In almost every organization you can categorize employees as being weak, average, good, very good and then you’ll have your superstars. Do you admire those people who are the best of the best or do you find you resent their excellence. What does that say about you?
It’s reasonable to expect that employers strive to hire the best, train their existing employees to be the best and reward the best. After all, not many entrepreneurs set out to set up a company with a goal of hiring sub-par employees and encourage them to strive for mediocrity.
Superstar employees work with a philosophy that goes, “What more can I do?” while poor employees work with a philosophy that goes, “What more can the company do for me?” If you are the kind of employee that goes about your work striving to be better – whatever better translates to in the course of your work, you like where this blog is going. On the other hand, if you’re the weak link in the chain, just doing the barest required of you to keep your job, you’re likely no longer reading, or shrugging your shoulders while muttering, “Whatever…”.
In order for organizations to thrive, the people working in those same organizations have to thrive. Why shouldn’t an employer want their employees to be the very best they can be? The best of these organizations put people in positions of leadership where they can positively influence others. These leaders assess talent and when they identify people’s needs, they design training for those people as a way of giving them every opportunity to improve.
Let’s face it, we all have strengths and weaknesses. Your job-related weaknesses present you with a choice; improve or be moved. I think the best fit is when a company’s needs and an employees skills, interests and experience fit those same needs. If you find yourself terminated from your employment due to performance issues, it may be in the most positive sense, that the fit just wasn’t there. You’re skills might be adequate, but your enthusiasm for the work wasn’t there. You may have had the right attitude, but the expertise required to perform requires someone with a higher education, more experience etc. There’s nothing to be ashamed with in that kind of departure.
Say we look in on two people working in an automotive department performing oil changes, checking brakes etc. When the cars are rolling in both are quite good at performing their jobs. It’s when there are lulls during the day, 20 minutes here and there that we see a difference. While one employee makes himself busy cleaning his tools and replacing his diminished inventory of parts, the other employee is making himself busy brewing a cup of coffee and reading the newspaper. Sure there’s no cars, but which one is the employer getting better value from? One’s an all-star, the other an average performer.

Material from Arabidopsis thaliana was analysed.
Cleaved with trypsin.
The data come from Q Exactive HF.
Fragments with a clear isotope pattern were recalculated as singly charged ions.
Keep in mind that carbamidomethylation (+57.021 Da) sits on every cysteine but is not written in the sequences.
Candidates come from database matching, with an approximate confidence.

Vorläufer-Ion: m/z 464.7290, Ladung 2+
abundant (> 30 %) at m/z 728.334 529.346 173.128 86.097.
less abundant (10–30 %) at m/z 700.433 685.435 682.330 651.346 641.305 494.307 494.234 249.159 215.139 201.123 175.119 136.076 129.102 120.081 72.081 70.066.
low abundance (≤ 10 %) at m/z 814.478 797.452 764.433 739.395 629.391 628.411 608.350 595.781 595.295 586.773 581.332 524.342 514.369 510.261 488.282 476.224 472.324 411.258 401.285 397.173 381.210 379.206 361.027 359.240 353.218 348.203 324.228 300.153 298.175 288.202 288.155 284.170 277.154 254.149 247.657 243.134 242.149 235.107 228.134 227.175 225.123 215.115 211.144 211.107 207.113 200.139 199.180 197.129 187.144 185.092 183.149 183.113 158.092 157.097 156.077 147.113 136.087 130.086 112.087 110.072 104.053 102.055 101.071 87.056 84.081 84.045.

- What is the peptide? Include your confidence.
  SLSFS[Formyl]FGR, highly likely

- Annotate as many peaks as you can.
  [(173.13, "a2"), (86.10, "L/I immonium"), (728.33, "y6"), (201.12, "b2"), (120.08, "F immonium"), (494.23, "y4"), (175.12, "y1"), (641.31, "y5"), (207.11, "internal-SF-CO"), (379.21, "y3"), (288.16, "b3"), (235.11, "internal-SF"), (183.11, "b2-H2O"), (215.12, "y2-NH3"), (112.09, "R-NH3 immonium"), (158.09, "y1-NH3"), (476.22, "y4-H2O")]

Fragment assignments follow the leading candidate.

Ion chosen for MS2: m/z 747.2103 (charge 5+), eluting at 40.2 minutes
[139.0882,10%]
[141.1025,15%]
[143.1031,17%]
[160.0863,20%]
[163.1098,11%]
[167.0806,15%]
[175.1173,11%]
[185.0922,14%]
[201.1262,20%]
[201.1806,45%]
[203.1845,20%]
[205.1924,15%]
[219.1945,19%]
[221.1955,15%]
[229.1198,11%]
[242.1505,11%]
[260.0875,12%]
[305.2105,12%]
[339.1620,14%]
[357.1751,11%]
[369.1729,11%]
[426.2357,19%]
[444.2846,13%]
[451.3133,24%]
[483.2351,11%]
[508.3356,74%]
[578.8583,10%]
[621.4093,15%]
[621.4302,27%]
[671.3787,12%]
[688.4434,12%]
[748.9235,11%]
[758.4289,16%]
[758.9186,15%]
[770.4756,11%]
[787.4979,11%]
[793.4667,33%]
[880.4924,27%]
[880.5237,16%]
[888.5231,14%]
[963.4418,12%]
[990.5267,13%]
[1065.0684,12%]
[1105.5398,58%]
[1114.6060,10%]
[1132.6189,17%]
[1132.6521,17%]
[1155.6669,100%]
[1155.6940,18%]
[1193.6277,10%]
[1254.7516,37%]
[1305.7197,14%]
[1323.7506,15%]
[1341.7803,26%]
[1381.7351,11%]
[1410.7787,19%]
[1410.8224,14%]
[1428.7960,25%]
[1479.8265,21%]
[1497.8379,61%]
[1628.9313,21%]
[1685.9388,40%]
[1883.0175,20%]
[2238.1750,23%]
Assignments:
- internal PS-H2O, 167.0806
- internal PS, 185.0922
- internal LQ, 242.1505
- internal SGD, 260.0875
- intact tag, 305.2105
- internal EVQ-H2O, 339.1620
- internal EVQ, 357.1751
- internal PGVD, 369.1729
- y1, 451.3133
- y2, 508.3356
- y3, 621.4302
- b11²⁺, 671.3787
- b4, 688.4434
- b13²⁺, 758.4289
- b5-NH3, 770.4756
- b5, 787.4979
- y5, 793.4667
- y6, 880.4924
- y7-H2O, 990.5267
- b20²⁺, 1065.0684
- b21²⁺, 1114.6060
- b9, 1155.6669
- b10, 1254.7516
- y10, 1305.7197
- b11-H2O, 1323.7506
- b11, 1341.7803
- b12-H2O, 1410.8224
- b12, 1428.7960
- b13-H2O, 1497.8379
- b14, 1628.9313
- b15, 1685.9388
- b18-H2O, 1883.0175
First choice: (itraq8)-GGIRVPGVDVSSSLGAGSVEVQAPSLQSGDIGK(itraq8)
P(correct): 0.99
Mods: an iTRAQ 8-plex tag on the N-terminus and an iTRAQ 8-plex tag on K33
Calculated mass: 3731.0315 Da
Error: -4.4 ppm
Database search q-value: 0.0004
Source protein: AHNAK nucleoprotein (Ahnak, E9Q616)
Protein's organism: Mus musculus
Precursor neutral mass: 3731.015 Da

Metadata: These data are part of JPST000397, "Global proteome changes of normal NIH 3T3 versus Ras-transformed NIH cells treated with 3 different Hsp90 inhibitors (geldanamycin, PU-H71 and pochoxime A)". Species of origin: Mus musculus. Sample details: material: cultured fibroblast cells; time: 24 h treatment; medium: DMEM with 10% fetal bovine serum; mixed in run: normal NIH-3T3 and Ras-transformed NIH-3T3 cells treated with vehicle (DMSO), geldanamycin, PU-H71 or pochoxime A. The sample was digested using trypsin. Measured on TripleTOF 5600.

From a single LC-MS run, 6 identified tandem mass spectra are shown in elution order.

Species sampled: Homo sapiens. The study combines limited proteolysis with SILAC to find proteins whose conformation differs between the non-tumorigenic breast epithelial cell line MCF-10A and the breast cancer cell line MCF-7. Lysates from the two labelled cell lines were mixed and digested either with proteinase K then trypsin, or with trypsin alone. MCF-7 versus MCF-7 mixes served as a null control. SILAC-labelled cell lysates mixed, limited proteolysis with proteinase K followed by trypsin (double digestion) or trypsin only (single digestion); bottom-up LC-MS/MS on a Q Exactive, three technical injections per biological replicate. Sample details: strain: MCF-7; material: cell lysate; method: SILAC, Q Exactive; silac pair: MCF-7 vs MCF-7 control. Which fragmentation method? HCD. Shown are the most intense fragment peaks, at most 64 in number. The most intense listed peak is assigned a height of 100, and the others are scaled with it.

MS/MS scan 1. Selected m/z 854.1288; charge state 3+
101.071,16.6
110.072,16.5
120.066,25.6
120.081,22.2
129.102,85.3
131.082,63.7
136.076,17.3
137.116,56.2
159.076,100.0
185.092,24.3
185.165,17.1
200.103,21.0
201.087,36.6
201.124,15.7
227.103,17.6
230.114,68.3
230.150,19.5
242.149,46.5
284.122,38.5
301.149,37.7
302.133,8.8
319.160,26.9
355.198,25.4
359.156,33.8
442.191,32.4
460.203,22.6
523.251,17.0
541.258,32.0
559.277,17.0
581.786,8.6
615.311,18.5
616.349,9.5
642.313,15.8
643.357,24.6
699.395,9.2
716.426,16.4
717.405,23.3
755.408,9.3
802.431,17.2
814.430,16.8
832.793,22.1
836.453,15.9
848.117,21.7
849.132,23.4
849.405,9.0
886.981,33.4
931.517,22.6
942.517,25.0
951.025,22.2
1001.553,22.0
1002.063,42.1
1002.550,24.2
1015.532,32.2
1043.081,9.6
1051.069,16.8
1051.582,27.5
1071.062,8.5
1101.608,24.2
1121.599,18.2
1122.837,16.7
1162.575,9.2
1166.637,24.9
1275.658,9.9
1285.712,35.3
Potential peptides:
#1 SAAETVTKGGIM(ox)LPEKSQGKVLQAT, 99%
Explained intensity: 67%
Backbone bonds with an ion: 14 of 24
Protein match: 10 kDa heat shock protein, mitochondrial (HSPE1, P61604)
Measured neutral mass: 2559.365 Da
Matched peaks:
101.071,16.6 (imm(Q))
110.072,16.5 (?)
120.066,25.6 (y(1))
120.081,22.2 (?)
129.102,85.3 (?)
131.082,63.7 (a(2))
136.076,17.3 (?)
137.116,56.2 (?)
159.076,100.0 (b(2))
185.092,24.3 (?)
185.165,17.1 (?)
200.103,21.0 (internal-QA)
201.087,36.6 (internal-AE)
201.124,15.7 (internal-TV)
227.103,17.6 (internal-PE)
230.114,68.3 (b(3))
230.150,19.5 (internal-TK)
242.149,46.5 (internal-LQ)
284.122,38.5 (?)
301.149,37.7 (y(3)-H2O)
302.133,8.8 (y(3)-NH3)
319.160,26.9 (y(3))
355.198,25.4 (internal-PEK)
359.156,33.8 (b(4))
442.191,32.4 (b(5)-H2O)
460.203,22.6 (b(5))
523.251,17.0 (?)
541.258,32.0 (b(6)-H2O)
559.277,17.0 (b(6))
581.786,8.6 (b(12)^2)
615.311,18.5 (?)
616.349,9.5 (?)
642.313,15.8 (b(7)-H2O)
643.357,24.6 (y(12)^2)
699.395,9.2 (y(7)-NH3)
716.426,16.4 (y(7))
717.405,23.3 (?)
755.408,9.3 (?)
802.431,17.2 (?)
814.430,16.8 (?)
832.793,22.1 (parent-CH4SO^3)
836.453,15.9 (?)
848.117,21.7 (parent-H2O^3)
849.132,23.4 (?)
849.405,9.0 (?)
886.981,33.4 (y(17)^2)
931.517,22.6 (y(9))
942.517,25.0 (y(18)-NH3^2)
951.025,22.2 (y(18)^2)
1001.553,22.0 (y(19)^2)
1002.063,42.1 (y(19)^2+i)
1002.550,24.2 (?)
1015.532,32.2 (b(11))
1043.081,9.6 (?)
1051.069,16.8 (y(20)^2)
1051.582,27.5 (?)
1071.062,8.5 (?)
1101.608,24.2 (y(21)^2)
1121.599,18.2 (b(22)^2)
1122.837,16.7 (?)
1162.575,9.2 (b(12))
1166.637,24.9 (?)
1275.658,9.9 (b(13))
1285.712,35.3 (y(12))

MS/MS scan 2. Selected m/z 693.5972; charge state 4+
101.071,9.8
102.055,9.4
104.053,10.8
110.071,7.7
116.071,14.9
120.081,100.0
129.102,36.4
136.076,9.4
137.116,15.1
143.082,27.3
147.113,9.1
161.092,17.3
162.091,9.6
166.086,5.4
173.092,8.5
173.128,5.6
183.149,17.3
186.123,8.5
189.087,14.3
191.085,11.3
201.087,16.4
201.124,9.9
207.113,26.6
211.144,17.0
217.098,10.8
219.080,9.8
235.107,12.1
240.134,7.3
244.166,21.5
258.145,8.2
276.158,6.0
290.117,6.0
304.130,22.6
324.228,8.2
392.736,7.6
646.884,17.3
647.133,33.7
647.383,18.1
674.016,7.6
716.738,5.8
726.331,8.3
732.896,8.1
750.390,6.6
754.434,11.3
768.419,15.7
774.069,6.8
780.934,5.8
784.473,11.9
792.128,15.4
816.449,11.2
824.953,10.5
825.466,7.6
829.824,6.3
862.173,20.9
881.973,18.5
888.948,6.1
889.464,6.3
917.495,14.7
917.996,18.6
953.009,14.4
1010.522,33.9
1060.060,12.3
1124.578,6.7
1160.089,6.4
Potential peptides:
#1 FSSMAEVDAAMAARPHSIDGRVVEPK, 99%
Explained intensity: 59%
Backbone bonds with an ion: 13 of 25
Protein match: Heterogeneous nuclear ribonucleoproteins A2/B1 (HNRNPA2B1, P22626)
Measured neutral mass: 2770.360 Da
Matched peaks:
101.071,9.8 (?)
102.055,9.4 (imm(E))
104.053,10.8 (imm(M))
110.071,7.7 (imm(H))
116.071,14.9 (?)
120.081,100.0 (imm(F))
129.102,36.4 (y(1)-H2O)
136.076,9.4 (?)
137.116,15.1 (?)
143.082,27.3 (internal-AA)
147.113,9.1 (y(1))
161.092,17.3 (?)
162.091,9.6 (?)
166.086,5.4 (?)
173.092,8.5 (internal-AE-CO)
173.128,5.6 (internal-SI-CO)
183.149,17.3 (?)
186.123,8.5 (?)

Go to any mall and you can stand in the centre court and observe staff in stores performing very differently. Some staff may be idly standing at their registers chatting away about their lives, their problems, their plans for the evening. Another employee will be seen to be folding clothing, straightening up what customers have mixed up, dusting, getting replacement stock on the floor, maybe calling customers whose special orders have arrived. Again, you see the average and the superstar.
Would it be fair to dock the pay of the employees who are standing around doing nothing to improve the business? Would they feel hard done by and complain, “What do you expect me to do? There’s no customers in the store!” (I’m not advocating docking pay of such employees by the way, just citing that possibility). Such employees not only don’t add to the value or reputation of the store, they actually detract from it. Potential customers are put off by self-absorbed employees who feel their continued conversations are of more importance than acknowledging customers.
Imagine your company announces it’s all-star roster if you will; the best of the best. You come to work and hear the announcement over the PA system: “From Accounting, a perennial superstar and winner of the employee-of-the-month award 2 month’s running, Mary Anne. Give it up for Omar in sales who as a rookie improved on last weeks sales by 7%! Way to go Omar!” No one is going to make an announcement that goes, “Congratulations to Juanita whose sales have flat-lined for the sixth consecutive week!”
Now of course we don’t all want the limelight, we don’t want the fanfare. No issue there. However, employers do want the employees who perform the work they pay them for to be fully engaged, interested in improving, striving to excel both as employees and as individuals.
Let me wrap up with a suggestion. If you aren’t striving to be the best you can be and have flat-lined, take action now to save yourself. Re-ignite some passion for the work you do and invest yourself in training and improvement. Alternatively, look for other work that will stimulate you in a new and different way so you can excel one way or the other. This other work might be with a new company or in a new role.
Every decision you make carries consequences. If you fail to better yourself, you may find you’re not only left off the all-star roster, you’re dropped from the team.